Start again with a clean sheet, Palestinians
Stuart Littlewood argues that the Palestinian National Authority has become “an abomination” whose “leaders have so fouled the nest that the stink is unbearable” and that the future “hinges largely on Hamas, who at least are fiercely patriotic” and “see the enemy for what they really are”.
So criminal within itself, it flinches from upholding the rule of international law. So corrupt, it happily outsources its foreign policy to terrorists in Tel Aviv. The idea that America acts as an honest broker for peace between its fellow cut-throat Israel and their victim, Palestine, on whose neck the Zionist jackboot is firmly planted, is a joke that is only funny in the hysterical sense.
The idea that any country, let alone America, would promote talks where one party is expected to make concessions to another which is bent on land-theft and whose government can only survive if it continues to defy international law, is madness. But Barack Obama is up for it.
Why did Palestinian leaders allow themselves to be sucked into this instead of going over America’s head to the UN and campaigning intelligently for implementation of the rulings the world community had already made?
The Fatah-dominated Palestinian Authority (PA) is an abomination. Nearly everyone I meet agrees. Its leaders have so fouled the nest that the stink is unbearable. This treacherous body needs dismantling and replacing with a genuine grassroots democratic organization. Whether this would mean the revival of the Palestinian National Council, as Alan Hart suggests in his article “Does the Palestinian diaspora care enough to become engaged?", or something more radical, is open to debate.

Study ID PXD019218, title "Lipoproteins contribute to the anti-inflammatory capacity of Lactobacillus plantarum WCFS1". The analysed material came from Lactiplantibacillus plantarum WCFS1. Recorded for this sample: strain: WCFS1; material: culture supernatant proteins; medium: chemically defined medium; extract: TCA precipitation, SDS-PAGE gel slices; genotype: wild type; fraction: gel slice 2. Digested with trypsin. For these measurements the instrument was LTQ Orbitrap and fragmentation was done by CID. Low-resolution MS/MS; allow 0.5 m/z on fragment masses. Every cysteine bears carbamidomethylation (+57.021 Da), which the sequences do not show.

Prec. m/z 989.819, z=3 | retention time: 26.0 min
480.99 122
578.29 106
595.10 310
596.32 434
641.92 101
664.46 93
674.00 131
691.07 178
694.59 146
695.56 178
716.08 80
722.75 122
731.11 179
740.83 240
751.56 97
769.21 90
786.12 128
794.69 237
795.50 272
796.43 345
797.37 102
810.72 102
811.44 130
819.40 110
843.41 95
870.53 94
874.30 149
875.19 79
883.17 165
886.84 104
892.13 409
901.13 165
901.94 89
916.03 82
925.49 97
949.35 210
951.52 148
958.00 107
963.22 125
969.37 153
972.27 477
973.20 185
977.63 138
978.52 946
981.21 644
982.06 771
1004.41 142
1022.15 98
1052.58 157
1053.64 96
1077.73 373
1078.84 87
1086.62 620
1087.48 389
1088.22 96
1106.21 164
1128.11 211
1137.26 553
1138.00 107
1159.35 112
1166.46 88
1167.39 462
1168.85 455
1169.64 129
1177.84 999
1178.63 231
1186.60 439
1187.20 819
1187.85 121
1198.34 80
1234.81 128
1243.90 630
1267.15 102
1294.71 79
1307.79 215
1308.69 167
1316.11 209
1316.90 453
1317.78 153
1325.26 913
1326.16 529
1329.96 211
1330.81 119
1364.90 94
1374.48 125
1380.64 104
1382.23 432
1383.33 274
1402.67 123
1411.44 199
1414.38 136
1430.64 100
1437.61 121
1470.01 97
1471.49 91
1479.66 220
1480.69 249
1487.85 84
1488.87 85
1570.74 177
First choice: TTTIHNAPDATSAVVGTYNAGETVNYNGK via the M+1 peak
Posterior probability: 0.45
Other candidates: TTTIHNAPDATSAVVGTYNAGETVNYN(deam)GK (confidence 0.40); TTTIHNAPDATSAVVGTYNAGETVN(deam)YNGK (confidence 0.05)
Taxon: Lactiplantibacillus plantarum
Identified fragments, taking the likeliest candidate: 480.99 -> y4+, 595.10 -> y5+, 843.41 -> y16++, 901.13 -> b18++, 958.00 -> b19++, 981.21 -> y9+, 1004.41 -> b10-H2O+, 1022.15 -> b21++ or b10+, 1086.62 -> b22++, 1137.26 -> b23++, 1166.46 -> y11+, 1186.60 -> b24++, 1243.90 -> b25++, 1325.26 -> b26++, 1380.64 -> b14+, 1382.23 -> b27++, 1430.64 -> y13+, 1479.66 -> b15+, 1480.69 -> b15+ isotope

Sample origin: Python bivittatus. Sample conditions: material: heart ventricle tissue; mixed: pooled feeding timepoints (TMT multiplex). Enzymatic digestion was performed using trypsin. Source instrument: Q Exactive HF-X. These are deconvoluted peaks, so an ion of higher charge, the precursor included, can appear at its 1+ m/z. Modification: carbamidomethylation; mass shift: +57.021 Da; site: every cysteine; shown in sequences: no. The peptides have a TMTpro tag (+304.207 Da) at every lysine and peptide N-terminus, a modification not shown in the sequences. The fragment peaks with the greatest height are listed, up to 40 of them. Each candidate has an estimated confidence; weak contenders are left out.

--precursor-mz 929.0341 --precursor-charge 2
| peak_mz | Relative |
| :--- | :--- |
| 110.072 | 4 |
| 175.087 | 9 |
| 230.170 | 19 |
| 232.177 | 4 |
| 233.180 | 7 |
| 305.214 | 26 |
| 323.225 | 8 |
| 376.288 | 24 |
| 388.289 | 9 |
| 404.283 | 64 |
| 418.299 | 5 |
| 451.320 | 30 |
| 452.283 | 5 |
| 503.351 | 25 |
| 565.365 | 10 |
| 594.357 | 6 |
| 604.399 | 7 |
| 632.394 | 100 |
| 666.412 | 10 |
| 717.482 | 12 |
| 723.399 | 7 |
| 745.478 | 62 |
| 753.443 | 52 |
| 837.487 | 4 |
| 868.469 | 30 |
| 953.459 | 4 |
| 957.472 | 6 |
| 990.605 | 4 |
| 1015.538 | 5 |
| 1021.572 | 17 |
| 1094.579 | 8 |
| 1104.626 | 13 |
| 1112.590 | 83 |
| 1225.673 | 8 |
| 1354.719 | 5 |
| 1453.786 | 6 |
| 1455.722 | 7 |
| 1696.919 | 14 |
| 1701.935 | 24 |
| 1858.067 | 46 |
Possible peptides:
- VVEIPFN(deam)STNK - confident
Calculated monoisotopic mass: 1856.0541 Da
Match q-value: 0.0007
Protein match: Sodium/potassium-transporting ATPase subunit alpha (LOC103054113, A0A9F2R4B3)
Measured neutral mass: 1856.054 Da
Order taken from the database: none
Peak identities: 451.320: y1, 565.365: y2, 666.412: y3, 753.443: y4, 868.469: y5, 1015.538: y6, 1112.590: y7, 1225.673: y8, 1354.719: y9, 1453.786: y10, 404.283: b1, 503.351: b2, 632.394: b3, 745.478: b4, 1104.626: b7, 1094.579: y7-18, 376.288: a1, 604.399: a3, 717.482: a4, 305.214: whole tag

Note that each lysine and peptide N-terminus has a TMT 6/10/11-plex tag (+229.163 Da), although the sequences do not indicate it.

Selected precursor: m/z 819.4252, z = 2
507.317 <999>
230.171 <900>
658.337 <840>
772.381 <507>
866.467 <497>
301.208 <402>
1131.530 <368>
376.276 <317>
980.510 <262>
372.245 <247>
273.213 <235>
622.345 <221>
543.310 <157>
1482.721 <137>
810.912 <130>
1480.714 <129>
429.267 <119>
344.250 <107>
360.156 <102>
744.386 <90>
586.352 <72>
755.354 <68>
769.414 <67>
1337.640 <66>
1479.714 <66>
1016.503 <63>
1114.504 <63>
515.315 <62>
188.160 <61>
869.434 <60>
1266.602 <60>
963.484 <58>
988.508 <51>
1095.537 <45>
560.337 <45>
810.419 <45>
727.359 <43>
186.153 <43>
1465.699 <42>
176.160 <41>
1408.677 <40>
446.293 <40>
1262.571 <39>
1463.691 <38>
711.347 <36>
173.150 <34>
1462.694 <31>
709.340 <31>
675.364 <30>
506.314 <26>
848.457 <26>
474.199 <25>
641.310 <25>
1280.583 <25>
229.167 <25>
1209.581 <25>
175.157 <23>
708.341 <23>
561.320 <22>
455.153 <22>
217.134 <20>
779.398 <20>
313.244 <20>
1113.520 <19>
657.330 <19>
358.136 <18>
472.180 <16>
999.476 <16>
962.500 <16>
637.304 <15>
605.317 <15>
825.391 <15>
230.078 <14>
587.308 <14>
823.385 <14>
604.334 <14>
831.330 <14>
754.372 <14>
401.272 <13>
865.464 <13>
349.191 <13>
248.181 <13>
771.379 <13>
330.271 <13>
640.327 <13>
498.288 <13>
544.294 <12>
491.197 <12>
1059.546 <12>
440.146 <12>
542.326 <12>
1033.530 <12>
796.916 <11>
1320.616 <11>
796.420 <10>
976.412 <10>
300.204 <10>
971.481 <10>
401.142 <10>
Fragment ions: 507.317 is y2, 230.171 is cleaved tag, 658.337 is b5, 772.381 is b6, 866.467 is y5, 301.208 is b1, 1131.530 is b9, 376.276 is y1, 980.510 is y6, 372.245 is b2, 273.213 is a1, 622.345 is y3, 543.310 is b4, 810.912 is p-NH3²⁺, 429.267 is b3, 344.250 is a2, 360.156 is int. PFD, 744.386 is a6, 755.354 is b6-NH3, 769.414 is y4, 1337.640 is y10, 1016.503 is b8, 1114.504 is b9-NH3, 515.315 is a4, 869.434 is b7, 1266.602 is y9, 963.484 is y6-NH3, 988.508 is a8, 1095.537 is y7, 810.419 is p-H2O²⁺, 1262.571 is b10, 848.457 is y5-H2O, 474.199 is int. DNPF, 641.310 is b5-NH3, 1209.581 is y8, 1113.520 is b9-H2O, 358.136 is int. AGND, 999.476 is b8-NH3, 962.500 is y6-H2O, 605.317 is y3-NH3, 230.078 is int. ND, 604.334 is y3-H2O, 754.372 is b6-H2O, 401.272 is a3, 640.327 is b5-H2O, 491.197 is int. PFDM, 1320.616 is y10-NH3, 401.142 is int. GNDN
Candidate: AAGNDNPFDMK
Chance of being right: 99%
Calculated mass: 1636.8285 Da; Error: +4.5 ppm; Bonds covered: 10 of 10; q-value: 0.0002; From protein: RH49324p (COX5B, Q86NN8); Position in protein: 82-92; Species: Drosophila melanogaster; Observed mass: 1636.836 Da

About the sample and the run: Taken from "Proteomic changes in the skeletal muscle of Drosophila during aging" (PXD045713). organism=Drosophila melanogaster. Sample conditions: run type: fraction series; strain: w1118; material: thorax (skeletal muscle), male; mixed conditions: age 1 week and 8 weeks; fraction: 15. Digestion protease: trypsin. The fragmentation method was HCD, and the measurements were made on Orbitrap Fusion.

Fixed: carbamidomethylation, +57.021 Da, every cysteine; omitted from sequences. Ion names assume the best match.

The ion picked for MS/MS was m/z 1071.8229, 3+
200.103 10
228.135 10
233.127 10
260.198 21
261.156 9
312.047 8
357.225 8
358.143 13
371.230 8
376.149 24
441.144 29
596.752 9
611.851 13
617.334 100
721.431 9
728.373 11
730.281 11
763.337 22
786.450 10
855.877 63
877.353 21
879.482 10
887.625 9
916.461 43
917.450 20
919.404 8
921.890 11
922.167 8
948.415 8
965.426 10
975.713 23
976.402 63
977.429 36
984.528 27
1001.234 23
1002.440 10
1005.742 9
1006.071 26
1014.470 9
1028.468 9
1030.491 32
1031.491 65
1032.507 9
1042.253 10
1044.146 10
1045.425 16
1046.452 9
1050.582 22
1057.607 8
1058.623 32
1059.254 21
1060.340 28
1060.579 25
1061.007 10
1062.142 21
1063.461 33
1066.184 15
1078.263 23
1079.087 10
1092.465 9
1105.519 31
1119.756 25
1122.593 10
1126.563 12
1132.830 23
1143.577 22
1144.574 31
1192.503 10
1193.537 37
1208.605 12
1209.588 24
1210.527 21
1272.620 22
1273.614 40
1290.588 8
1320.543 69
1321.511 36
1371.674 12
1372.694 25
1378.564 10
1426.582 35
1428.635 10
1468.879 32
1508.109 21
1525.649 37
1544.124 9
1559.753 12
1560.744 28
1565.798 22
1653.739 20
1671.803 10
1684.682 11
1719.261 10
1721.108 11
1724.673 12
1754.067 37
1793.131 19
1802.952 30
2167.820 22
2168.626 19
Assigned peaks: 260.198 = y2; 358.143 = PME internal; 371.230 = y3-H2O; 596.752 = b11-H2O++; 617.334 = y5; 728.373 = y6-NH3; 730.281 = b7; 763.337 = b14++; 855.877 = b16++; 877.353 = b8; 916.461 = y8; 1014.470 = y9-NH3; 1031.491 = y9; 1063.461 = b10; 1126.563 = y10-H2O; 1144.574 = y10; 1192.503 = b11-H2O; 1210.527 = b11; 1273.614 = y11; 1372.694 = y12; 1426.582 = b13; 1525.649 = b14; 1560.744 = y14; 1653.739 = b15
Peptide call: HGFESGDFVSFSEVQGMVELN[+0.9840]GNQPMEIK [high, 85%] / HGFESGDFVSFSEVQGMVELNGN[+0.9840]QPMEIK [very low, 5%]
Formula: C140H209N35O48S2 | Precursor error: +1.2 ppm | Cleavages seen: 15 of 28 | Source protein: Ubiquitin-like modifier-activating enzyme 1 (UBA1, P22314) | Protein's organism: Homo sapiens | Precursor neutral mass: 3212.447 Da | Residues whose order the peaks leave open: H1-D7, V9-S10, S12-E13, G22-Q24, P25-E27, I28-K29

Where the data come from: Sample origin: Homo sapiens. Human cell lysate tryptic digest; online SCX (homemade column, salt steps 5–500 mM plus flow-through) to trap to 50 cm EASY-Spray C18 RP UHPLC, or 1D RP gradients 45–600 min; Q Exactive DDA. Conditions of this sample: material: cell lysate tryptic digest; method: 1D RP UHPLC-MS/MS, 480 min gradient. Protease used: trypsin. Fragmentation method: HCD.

I cannot bring myself to nod agreement when he says that "it is unrealistic to expect the governments of the major powers either to use the leverage they have to call and hold the Zionist state to account for its past crimes or to intervene to prevent the crimes it will commit in a foreseeable future". I suspect he’s right but it is a shocking indictment of the West’s morality and I prefer to think that, when the crunch comes, the West’s leaders will, like Arab leaders, be more terrified of their masses than scared of offending the Zionists and Americans.
That day might not be too far off for the battle is now joined against the enemy in our midst – the Zionist stooges who are embedded in our political fabric and work behind the scenes to prop up the swaggering invader of the Holy Land. Increasing awareness of these people and their vile agenda will generate disgust and waves of anger that will eventually turn into a hurricane and purge them.
“We ain’t seen nothing yet”
What is at stake here is not so much Palestine but human decency. The hope must be that the innate humanity of ordinary people will eventually triumph against the Zionist abomination and the treachery of their own governments.
In the meantime we see civil society – individuals and unions – across the globe taking action against Israel’s trade and cultural interests in defiance of their corrupted political leaders.
I agree that there’s little point in demanding the right of return unless those exiled are clamouring for it in a concerted way. But I don’t believe the Palestinian diaspora has a chance of exerting the necessary pressure as long as there are no Palestinian embassies or delegations energetic enough and patriotic enough to mobilize an uprising of the exiles.
However, a wider international movement (not just the diaspora) might well be able to blow the Zionist walls down, and we have been treated to brilliant flashes of this possibility from the various Free Gaza initiatives.
We ain’t seen nothing yet, I suggest.
To their shame Palestine’s ambassadors/delegates, under Fatah orders presumably, practise what can only be described as “the silent routine”. In other words they operate a communications blackout. Fatah want to keep their villainous antics under wraps and don’t believe they have a duty to inform and persuade.
Here in the UK the ambassador, the last time I looked, hadn’t updated the Palestinian General Delegation website for several months. Today, as I write this, the website is not even accessible. Emails from the ambassador’s desk are mainly about entertainment events within London’s wonderful social whirl. Press releases and briefings on issues that matter are rarely seen.